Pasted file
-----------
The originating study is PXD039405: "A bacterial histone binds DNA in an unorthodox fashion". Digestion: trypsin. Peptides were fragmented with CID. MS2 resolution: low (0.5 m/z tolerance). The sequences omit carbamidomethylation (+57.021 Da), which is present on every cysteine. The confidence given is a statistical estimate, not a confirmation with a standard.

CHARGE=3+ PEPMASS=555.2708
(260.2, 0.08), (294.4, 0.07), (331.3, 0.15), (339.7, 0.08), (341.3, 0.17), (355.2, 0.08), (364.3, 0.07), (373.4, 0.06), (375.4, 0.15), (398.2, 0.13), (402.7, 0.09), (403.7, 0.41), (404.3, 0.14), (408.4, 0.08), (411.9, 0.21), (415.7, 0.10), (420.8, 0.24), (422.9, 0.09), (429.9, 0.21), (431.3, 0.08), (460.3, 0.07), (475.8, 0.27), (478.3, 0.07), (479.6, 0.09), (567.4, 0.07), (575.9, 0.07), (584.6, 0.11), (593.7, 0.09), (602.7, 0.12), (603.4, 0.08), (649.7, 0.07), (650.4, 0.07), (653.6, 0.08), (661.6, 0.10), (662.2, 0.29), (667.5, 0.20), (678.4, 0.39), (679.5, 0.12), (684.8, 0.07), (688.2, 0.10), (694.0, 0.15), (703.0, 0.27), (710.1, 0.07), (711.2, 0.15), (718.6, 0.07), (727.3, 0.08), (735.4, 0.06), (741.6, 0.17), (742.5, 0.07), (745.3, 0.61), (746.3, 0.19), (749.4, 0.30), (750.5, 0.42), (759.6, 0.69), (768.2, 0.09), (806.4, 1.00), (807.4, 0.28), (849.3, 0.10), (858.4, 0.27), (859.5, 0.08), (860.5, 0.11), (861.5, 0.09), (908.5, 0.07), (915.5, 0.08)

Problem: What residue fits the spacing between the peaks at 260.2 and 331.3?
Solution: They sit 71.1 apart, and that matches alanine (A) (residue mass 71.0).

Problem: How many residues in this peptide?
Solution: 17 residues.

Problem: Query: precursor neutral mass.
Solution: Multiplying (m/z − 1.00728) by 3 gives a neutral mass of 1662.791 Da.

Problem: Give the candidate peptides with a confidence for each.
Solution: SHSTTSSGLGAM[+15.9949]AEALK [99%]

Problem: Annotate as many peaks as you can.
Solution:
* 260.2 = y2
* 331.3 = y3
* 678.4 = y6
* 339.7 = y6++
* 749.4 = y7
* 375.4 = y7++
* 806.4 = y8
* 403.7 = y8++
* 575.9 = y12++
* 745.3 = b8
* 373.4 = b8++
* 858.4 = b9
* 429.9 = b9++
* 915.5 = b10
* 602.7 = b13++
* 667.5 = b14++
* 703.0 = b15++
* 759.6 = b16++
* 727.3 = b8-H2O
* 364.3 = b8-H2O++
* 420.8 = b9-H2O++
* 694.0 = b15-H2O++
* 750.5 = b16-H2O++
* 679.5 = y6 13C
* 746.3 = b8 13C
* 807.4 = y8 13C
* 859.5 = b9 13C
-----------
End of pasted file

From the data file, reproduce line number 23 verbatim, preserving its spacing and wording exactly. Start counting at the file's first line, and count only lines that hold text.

* 745.3 = b8